The film also features the last house Frank Lloyd Wright ever designed, the Gillin Residence, a sprawling building in Wright’s signature Usonian style. This Dallas house serves as the backdrop for where the eccentric robbery crew plot and practice their heists.

American Empirical Pictures

Rushmore (1998)

– IMDb user rating: 7.6
– Metascore: 86
– Runtime: 93 minutes

Another Texas-based film for Lone Star State-native Anderson, “Rushmore” is set at a Houston high school—Anderson’s alma mater, in fact. He reportedly looked at schools all over the United States, Canada, and even the United Kingdom for the perfect location. But it wasn’t until his mother sent him a photo of his old high school, St. John’s School, that Anderson decided to film the movie in his native Houston.

In order to avoid disrupting the school’s normal proceedings, Anderson and his crew shot only on weekends and during winter break. The production used local Houston kids as extras, including the then-undiscovered Alexis Bledel, who would go on to play Rory Gilmore on the TV show “Gilmore Girls” just three years later.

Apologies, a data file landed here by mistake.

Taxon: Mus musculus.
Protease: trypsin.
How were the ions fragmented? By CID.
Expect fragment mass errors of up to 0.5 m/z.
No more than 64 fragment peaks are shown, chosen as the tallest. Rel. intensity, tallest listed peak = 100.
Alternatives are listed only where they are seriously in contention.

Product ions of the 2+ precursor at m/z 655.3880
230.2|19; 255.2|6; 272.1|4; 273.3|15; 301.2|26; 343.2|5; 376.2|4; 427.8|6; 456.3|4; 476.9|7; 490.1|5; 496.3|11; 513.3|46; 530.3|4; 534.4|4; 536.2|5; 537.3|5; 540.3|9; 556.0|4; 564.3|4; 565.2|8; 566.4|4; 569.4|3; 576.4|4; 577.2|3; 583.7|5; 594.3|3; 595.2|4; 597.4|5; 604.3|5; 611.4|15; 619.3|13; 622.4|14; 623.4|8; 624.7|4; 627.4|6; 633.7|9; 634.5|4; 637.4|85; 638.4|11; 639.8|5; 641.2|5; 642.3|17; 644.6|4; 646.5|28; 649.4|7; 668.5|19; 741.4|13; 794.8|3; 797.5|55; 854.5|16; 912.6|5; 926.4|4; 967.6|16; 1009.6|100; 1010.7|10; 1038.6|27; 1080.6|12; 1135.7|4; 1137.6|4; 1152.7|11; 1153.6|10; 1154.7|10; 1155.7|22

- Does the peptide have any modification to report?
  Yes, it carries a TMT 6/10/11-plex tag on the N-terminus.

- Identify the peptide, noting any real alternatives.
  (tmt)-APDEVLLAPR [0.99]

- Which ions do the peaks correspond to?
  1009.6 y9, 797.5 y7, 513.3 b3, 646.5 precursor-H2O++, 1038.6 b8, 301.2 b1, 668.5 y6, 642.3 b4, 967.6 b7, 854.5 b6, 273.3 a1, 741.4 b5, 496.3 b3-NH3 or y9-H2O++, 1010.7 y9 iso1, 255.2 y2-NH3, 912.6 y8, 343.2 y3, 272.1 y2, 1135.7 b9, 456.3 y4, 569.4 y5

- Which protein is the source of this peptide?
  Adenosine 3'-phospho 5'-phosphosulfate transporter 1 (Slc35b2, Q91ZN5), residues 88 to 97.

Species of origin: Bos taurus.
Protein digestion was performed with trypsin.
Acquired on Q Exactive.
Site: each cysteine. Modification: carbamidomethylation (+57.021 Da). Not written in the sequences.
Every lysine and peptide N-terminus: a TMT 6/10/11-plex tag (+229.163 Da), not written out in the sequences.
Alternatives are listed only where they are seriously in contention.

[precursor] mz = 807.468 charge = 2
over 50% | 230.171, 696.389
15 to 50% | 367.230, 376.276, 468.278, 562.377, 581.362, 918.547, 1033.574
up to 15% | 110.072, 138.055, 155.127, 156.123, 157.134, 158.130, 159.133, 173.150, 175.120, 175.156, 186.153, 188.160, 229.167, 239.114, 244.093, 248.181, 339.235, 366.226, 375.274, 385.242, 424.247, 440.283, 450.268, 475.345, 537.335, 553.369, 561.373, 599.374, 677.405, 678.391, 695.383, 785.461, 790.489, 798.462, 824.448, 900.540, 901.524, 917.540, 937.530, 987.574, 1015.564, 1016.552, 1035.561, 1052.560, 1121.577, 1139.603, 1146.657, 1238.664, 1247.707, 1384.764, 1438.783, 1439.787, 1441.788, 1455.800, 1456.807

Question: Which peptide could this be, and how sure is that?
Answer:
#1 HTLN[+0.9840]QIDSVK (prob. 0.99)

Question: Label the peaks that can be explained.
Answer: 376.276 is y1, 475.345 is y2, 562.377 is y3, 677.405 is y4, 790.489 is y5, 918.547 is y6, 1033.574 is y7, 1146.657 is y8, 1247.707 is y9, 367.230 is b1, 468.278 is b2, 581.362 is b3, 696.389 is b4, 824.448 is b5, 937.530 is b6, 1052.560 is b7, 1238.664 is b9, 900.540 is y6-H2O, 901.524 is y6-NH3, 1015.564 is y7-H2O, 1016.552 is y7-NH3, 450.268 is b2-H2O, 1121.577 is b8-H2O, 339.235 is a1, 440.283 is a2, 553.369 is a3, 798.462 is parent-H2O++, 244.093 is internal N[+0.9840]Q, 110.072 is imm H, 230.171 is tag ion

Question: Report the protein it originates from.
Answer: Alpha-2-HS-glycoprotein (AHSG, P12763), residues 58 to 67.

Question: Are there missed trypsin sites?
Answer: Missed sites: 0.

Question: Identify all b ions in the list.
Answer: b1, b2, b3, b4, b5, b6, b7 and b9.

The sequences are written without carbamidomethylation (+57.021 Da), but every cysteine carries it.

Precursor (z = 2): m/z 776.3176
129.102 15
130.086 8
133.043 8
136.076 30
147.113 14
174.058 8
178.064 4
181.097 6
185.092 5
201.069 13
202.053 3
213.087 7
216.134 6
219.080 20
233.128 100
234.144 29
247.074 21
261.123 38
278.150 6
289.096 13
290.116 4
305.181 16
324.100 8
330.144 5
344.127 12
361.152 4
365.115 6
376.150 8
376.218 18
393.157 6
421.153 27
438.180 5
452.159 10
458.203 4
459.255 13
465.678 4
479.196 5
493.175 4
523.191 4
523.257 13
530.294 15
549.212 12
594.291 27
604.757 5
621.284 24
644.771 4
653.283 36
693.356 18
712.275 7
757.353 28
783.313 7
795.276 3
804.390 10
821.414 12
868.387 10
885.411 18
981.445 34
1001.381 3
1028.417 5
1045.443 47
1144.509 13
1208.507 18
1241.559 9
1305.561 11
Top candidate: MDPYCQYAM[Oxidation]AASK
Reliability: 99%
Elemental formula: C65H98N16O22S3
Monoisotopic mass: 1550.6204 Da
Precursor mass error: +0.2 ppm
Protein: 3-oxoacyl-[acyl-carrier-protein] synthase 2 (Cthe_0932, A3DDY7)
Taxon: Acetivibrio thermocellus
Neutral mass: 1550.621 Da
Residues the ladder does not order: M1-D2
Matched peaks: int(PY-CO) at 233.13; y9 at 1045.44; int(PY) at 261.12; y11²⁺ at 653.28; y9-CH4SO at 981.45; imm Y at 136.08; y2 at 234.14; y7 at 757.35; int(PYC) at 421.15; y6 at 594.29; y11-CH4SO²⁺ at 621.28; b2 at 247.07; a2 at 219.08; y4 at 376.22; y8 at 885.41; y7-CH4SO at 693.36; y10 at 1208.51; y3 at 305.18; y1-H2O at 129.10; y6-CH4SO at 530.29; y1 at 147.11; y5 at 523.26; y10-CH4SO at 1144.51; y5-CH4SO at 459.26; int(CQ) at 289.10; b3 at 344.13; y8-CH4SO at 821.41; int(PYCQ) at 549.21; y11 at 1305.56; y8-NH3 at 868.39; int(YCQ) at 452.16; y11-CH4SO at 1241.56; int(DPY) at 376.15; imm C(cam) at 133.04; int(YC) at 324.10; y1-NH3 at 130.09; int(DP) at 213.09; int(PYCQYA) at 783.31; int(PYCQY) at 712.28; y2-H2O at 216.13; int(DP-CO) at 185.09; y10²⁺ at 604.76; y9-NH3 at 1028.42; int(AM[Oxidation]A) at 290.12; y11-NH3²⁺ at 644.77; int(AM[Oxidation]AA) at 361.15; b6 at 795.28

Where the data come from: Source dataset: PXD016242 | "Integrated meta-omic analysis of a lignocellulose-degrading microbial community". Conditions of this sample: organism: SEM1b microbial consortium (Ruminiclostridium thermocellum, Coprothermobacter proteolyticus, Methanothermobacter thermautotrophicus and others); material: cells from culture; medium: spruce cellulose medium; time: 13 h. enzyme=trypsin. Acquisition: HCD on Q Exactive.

When searching for a house for teacher Rosemary Cross, Anderson again leaned on his Houston connections, choosing a house belonging to a former school classmate. This ended up being the set of the iconic pool party scene, when Bill Murray’s character jumps into the pool with a lit cigarette in his mouth and whiskey glass in hand, wearing Budweiser shorts.

Touchstone Pictures

The Royal Tenenbaums (2001)

– IMDb user rating: 7.6
– Metascore: 76
– Runtime: 110 minutes

Set in a fictionalized version of New York City, this classic was mostly shot on location in and around the city. The iconic Tenenbaum house, located at the fictional 111 Archer Avenue, was shot at the Charles H. Tuttle Mansion in Manhattan’s Hamilton Heights. This historic 1890 mansion was owned by attorney Charles Tuttle, who lost to Franklin D. Roosevelt in his 1930 gubernatorial run.